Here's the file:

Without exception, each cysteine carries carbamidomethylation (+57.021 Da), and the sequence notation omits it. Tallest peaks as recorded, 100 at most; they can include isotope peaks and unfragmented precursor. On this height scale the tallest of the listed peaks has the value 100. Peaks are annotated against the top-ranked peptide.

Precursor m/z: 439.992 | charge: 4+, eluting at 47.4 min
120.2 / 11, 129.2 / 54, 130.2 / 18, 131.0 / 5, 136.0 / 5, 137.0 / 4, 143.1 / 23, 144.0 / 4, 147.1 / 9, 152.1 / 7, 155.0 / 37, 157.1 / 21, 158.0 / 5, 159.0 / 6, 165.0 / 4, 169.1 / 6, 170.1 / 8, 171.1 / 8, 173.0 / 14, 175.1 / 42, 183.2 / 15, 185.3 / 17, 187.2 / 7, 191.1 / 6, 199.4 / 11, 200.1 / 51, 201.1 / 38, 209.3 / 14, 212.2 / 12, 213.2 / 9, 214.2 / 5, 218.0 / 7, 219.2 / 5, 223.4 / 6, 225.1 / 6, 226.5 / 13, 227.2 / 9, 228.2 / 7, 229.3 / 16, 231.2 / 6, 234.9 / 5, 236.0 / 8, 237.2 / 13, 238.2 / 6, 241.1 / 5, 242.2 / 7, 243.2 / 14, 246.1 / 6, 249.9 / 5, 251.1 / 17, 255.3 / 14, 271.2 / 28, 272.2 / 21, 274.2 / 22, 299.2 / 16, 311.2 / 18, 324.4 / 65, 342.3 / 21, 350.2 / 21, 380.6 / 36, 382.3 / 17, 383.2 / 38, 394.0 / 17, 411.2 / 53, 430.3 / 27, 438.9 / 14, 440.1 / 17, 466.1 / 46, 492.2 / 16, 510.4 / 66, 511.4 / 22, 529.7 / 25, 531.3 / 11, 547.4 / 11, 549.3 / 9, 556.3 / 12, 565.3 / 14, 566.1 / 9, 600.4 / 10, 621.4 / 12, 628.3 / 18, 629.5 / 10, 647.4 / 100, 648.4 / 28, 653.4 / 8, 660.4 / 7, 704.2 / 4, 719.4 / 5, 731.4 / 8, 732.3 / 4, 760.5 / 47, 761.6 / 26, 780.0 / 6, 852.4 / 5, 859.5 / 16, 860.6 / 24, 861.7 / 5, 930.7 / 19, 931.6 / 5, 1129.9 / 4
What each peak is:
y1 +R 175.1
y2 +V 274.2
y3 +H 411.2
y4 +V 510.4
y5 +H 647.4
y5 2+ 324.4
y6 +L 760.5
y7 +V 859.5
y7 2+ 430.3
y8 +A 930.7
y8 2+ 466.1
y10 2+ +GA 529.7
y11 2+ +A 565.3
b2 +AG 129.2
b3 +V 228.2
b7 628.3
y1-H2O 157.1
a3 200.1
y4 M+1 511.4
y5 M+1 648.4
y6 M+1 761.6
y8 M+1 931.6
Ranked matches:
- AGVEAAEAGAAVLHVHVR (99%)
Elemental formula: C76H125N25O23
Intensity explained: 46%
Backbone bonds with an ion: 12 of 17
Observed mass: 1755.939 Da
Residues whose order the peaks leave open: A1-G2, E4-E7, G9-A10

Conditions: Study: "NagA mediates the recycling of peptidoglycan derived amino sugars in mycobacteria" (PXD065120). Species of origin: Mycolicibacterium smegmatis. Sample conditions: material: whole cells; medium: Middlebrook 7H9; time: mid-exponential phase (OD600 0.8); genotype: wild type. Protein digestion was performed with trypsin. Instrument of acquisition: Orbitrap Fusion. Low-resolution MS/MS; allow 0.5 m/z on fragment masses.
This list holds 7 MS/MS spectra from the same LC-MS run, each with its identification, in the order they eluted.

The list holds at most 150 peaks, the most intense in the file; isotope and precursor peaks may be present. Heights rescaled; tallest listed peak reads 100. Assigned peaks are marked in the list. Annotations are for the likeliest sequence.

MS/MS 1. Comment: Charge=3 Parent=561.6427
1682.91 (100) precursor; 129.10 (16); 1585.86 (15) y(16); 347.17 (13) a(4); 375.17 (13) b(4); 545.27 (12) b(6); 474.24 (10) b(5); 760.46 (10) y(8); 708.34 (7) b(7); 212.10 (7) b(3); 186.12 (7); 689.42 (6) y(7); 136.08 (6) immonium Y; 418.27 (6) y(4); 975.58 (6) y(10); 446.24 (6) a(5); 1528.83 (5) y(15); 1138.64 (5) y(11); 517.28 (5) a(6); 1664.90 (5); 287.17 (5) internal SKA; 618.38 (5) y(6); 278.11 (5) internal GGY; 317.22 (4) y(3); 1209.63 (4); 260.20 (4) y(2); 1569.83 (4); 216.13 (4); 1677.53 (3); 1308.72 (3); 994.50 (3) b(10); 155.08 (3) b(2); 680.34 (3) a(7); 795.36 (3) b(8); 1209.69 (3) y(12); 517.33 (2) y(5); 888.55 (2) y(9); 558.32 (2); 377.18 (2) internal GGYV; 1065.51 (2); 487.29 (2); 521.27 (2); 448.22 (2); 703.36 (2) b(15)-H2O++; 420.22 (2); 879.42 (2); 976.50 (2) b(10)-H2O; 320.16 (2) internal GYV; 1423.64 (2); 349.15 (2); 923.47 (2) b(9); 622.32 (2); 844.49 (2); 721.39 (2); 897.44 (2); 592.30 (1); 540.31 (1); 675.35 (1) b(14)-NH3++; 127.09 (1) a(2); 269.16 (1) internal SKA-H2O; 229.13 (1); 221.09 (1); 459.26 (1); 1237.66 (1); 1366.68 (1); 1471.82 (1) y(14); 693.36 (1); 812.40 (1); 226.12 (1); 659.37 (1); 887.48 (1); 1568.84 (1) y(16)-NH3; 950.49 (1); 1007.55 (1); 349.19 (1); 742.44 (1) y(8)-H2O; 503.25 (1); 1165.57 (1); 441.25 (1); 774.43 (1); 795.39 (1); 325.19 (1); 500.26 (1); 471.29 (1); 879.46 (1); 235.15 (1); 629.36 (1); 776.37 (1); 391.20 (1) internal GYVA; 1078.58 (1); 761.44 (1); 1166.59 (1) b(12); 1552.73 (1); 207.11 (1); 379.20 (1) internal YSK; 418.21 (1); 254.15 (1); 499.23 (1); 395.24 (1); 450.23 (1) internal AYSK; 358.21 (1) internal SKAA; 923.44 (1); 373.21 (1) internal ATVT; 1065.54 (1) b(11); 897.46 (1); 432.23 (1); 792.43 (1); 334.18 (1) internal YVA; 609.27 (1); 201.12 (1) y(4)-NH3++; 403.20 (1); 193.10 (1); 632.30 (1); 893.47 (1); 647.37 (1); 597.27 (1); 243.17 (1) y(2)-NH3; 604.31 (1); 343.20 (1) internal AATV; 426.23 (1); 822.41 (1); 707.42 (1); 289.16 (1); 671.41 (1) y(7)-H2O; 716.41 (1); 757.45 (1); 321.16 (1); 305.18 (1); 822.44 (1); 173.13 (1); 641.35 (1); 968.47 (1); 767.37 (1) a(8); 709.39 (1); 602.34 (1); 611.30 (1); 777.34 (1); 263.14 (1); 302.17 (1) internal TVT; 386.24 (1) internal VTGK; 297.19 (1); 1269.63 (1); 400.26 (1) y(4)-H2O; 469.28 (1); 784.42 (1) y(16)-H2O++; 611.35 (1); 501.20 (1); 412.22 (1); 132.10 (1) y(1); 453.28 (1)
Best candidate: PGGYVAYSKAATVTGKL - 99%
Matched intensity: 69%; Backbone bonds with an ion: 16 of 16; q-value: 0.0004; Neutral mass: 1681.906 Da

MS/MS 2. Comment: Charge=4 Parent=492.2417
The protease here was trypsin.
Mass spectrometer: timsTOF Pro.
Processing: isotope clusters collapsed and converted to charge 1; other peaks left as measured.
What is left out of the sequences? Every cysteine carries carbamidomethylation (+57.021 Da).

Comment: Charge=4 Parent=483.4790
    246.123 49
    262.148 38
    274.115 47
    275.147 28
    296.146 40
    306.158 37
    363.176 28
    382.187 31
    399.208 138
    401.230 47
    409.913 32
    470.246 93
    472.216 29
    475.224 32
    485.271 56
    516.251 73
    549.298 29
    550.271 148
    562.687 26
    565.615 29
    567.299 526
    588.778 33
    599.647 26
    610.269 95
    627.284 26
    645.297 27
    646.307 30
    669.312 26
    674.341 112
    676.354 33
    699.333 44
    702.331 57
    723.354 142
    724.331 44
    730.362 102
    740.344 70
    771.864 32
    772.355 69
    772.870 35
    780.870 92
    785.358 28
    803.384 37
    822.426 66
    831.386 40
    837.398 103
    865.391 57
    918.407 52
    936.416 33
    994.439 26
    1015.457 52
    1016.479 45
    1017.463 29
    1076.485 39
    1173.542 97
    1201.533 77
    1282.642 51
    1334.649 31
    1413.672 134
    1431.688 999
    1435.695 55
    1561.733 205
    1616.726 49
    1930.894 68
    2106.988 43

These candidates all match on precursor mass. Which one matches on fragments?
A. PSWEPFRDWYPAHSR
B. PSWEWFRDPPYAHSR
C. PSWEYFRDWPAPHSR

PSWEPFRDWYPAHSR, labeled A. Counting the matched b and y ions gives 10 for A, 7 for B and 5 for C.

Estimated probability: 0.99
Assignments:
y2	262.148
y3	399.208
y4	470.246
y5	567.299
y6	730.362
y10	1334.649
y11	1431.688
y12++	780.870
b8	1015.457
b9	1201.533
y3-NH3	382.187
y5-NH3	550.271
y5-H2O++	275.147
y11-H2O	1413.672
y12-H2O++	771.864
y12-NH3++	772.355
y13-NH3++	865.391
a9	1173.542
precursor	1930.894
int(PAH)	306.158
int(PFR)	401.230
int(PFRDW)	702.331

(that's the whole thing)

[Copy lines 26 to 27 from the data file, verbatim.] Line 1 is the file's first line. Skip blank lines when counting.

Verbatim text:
y8 M+1 931.6
Ranked matches: